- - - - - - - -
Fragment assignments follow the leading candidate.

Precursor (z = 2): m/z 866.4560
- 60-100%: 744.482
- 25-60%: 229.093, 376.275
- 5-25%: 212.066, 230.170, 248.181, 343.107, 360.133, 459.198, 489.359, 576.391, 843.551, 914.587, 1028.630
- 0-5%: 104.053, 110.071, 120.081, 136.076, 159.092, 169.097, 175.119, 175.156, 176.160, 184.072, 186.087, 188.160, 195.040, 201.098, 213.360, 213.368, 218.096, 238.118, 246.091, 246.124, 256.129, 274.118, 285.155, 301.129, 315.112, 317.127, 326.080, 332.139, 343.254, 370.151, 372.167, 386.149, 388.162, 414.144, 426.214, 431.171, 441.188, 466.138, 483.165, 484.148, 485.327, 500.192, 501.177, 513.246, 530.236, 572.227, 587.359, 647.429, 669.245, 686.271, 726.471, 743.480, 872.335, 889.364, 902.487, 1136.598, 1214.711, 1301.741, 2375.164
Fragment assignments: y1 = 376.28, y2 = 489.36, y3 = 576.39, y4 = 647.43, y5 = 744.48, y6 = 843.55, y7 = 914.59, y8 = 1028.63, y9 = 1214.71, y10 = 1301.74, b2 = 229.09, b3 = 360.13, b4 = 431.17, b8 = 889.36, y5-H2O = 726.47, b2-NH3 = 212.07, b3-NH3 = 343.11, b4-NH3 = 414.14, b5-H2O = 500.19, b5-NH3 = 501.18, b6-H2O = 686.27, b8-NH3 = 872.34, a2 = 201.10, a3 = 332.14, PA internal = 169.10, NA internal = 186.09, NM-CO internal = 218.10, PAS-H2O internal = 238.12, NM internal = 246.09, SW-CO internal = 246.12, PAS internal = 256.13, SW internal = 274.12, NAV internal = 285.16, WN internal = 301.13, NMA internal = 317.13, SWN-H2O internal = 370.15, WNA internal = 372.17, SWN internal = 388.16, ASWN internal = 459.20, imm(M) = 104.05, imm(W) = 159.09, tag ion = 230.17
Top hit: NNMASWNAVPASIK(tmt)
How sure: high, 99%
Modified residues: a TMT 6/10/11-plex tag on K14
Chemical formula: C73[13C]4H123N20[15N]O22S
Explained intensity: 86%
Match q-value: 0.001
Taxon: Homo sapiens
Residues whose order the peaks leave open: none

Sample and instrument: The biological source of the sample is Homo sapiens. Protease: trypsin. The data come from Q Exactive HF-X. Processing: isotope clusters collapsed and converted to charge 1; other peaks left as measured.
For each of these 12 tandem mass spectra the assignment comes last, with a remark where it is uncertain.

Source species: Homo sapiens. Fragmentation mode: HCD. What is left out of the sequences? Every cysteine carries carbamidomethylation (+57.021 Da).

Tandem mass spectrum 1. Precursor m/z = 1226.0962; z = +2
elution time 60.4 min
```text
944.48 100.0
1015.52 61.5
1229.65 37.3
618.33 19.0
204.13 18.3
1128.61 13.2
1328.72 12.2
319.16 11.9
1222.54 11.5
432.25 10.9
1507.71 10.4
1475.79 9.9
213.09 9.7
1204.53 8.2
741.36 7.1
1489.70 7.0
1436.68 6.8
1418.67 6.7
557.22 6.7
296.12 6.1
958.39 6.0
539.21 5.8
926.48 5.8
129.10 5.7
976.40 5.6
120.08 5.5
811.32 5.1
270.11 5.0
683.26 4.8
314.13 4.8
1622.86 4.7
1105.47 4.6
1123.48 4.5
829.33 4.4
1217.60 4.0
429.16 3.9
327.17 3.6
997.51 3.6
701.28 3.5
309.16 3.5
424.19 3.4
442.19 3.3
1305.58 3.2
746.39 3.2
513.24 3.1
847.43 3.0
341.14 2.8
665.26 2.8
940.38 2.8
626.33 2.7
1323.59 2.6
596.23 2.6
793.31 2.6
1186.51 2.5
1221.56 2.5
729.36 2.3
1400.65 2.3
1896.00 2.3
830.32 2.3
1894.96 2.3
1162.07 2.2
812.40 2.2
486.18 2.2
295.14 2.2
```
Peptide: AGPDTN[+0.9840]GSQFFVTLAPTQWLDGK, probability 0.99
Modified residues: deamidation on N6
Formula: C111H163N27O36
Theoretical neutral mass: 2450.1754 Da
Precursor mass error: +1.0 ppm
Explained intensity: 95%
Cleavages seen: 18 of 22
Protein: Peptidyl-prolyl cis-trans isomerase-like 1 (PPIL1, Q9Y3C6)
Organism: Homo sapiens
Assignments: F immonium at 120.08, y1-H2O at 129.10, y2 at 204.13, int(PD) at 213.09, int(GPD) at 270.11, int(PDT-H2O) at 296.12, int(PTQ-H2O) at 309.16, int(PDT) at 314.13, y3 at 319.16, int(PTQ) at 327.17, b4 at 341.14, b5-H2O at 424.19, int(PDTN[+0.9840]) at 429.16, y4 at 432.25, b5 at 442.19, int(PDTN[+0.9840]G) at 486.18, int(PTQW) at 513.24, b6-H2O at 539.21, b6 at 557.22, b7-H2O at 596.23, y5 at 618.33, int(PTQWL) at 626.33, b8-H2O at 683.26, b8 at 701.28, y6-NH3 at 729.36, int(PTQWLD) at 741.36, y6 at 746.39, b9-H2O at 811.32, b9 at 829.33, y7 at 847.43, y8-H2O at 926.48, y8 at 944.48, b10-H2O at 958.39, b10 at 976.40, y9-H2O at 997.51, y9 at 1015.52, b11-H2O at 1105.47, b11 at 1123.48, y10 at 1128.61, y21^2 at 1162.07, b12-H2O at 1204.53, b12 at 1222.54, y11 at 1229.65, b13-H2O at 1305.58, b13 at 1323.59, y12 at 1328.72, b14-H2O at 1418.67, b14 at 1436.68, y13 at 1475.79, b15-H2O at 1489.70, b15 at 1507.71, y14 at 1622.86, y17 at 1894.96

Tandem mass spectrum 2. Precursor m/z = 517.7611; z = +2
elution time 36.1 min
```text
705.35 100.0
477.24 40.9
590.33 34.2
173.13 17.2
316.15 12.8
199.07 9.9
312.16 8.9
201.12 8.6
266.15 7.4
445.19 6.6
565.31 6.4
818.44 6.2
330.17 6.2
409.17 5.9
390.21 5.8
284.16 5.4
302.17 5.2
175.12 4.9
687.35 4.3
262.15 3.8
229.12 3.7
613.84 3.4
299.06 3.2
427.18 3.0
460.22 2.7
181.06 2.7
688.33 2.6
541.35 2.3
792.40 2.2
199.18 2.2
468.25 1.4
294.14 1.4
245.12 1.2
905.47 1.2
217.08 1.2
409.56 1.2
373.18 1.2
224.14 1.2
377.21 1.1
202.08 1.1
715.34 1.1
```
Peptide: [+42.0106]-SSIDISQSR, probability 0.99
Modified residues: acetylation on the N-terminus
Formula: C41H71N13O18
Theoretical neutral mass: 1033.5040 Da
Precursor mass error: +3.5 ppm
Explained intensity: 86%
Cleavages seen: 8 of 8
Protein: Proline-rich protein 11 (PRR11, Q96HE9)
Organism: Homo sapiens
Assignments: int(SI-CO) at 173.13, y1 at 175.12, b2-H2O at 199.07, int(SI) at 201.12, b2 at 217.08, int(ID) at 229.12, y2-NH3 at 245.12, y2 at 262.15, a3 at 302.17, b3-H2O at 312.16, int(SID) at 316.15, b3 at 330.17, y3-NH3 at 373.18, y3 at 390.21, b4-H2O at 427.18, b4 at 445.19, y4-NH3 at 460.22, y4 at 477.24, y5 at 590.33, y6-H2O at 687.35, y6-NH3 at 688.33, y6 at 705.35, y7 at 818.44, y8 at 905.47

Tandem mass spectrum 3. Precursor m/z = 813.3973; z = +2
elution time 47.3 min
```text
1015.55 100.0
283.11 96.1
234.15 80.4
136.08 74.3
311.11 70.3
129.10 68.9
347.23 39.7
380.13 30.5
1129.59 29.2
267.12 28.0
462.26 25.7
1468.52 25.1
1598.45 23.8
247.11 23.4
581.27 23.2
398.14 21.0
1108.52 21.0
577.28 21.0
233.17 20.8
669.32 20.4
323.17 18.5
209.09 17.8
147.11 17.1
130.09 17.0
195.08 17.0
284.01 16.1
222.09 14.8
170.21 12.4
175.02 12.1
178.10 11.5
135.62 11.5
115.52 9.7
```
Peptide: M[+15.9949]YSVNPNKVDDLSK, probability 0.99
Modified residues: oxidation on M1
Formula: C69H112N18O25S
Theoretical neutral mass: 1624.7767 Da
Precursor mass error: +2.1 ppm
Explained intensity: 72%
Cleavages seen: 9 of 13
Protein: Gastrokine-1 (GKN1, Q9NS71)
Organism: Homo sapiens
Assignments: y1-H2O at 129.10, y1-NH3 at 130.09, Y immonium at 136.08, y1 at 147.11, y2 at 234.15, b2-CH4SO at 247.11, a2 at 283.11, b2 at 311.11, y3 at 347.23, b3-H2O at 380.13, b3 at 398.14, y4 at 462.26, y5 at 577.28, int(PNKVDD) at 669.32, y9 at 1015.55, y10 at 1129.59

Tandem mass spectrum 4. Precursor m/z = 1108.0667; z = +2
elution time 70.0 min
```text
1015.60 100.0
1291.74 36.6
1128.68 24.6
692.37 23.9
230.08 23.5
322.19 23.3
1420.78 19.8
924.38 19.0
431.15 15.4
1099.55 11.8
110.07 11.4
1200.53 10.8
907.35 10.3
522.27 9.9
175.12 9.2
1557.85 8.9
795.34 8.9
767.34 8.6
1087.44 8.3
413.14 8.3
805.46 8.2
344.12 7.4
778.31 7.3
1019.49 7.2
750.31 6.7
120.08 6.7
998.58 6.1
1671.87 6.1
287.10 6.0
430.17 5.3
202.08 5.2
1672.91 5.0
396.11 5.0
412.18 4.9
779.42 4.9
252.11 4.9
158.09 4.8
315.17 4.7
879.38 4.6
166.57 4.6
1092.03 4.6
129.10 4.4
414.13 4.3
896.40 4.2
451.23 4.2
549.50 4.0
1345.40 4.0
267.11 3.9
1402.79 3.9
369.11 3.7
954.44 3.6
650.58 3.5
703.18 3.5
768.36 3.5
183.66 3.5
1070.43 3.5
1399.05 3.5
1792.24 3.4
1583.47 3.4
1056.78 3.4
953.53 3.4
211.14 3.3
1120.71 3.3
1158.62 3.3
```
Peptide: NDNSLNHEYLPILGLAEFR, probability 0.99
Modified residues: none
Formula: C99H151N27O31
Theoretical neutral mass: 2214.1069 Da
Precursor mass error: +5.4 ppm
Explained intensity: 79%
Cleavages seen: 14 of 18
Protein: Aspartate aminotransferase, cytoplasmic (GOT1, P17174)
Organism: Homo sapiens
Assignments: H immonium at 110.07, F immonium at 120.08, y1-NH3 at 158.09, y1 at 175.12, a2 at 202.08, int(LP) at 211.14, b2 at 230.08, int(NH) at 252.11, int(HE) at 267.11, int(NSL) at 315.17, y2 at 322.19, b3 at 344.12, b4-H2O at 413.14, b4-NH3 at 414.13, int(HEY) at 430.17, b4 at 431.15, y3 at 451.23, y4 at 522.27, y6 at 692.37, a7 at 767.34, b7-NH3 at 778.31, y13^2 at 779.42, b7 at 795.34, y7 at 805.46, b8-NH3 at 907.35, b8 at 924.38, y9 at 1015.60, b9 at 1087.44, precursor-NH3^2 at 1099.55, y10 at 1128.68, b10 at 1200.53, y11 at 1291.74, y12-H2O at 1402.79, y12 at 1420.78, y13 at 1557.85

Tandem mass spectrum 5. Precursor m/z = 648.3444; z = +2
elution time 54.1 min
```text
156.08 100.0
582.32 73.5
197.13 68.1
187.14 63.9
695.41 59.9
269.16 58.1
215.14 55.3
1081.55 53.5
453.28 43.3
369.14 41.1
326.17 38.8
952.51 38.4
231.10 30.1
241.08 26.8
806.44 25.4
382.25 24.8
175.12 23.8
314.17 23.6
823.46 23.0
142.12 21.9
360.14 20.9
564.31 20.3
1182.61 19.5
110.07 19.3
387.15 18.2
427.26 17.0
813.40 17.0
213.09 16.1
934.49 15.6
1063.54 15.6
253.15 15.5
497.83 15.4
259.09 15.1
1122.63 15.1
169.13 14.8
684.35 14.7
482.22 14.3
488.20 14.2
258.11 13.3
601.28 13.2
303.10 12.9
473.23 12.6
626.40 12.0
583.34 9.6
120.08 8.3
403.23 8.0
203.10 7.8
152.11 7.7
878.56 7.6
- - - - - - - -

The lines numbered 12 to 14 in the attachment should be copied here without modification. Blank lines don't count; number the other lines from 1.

Explained intensity: 86%
Match q-value: 0.001
Taxon: Homo sapiens